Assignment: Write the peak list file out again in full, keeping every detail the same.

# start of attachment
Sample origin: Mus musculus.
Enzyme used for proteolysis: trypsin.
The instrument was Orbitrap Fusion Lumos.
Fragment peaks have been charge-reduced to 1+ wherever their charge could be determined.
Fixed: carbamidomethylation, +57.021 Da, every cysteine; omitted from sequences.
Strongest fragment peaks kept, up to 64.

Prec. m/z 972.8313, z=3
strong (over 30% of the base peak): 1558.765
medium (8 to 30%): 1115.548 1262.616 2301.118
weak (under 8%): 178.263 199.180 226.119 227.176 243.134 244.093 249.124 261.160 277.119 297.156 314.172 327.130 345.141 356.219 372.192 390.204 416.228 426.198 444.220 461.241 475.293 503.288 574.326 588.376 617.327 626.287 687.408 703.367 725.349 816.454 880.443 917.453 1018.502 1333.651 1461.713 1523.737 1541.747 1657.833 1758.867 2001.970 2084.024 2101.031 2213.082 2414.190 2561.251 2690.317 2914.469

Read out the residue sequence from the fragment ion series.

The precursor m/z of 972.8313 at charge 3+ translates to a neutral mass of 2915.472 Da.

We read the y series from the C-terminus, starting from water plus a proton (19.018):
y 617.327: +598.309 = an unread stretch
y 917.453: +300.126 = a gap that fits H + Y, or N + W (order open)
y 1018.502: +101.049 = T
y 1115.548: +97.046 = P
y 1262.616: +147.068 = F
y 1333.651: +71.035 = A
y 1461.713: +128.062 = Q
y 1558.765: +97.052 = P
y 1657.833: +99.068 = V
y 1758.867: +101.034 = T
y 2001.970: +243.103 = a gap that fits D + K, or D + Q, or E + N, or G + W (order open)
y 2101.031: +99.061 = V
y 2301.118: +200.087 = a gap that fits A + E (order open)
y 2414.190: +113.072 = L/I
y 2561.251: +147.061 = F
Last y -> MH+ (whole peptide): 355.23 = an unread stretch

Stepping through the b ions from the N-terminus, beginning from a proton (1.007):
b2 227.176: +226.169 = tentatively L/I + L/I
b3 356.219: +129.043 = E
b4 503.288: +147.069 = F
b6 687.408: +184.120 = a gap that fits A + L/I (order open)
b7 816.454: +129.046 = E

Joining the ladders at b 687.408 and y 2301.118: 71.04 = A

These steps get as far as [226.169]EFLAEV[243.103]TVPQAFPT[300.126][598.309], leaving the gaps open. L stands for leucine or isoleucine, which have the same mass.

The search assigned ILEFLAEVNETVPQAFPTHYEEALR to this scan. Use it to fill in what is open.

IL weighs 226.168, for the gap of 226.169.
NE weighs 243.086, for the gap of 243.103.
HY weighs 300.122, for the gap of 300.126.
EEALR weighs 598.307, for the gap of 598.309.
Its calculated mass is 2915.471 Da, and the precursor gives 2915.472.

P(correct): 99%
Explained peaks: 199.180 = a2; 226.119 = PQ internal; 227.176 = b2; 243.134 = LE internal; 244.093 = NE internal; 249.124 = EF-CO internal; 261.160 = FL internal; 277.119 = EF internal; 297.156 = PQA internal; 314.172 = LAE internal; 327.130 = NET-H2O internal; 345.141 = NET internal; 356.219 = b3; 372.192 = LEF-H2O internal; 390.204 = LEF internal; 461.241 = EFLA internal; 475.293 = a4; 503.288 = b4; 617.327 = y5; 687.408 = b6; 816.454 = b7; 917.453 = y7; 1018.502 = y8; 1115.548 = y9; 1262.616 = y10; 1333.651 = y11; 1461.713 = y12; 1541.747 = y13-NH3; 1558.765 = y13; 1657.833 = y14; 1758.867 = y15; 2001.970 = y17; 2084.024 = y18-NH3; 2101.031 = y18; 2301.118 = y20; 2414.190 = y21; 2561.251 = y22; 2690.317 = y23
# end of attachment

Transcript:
Sample origin: Mus musculus.
Enzyme used for proteolysis: trypsin.
The instrument was Orbitrap Fusion Lumos.
Fragment peaks have been charge-reduced to 1+ wherever their charge could be determined.
Fixed: carbamidomethylation, +57.021 Da, every cysteine; omitted from sequences.
Strongest fragment peaks kept, up to 64.

Prec. m/z 972.8313, z=3
strong (over 30% of the base peak): 1558.765
medium (8 to 30%): 1115.548 1262.616 2301.118
weak (under 8%): 178.263 199.180 226.119 227.176 243.134 244.093 249.124 261.160 277.119 297.156 314.172 327.130 345.141 356.219 372.192 390.204 416.228 426.198 444.220 461.241 475.293 503.288 574.326 588.376 617.327 626.287 687.408 703.367 725.349 816.454 880.443 917.453 1018.502 1333.651 1461.713 1523.737 1541.747 1657.833 1758.867 2001.970 2084.024 2101.031 2213.082 2414.190 2561.251 2690.317 2914.469

Read out the residue sequence from the fragment ion series.

The precursor m/z of 972.8313 at charge 3+ translates to a neutral mass of 2915.472 Da.

We read the y series from the C-terminus, starting from water plus a proton (19.018):
y 617.327: +598.309 = an unread stretch
y 917.453: +300.126 = a gap that fits H + Y, or N + W (order open)
y 1018.502: +101.049 = T
y 1115.548: +97.046 = P
y 1262.616: +147.068 = F
y 1333.651: +71.035 = A
y 1461.713: +128.062 = Q
y 1558.765: +97.052 = P
y 1657.833: +99.068 = V
y 1758.867: +101.034 = T
y 2001.970: +243.103 = a gap that fits D + K, or D + Q, or E + N, or G + W (order open)
y 2101.031: +99.061 = V
y 2301.118: +200.087 = a gap that fits A + E (order open)
y 2414.190: +113.072 = L/I
y 2561.251: +147.061 = F
Last y -> MH+ (whole peptide): 355.23 = an unread stretch

Stepping through the b ions from the N-terminus, beginning from a proton (1.007):
b2 227.176: +226.169 = tentatively L/I + L/I
b3 356.219: +129.043 = E
b4 503.288: +147.069 = F
b6 687.408: +184.120 = a gap that fits A + L/I (order open)
b7 816.454: +129.046 = E

Joining the ladders at b 687.408 and y 2301.118: 71.04 = A

These steps get as far as [226.169]EFLAEV[243.103]TVPQAFPT[300.126][598.309], leaving the gaps open. L stands for leucine or isoleucine, which have the same mass.

The search assigned ILEFLAEVNETVPQAFPTHYEEALR to this scan. Use it to fill in what is open.

IL weighs 226.168, for the gap of 226.169.
NE weighs 243.086, for the gap of 243.103.
HY weighs 300.122, for the gap of 300.126.
EEALR weighs 598.307, for the gap of 598.309.
Its calculated mass is 2915.471 Da, and the precursor gives 2915.472.

P(correct): 99%
Explained peaks: 199.180 = a2; 226.119 = PQ internal; 227.176 = b2; 243.134 = LE internal; 244.093 = NE internal; 249.124 = EF-CO internal; 261.160 = FL internal; 277.119 = EF internal; 297.156 = PQA internal; 314.172 = LAE internal; 327.130 = NET-H2O internal; 345.141 = NET internal; 356.219 = b3; 372.192 = LEF-H2O internal; 390.204 = LEF internal; 461.241 = EFLA internal; 475.293 = a4; 503.288 = b4; 617.327 = y5; 687.408 = b6; 816.454 = b7; 917.453 = y7; 1018.502 = y8; 1115.548 = y9; 1262.616 = y10; 1333.651 = y11; 1461.713 = y12; 1541.747 = y13-NH3; 1558.765 = y13; 1657.833 = y14; 1758.867 = y15; 2001.970 = y17; 2084.024 = y18-NH3; 2101.031 = y18; 2301.118 = y20; 2414.190 = y21; 2561.251 = y22; 2690.317 = y23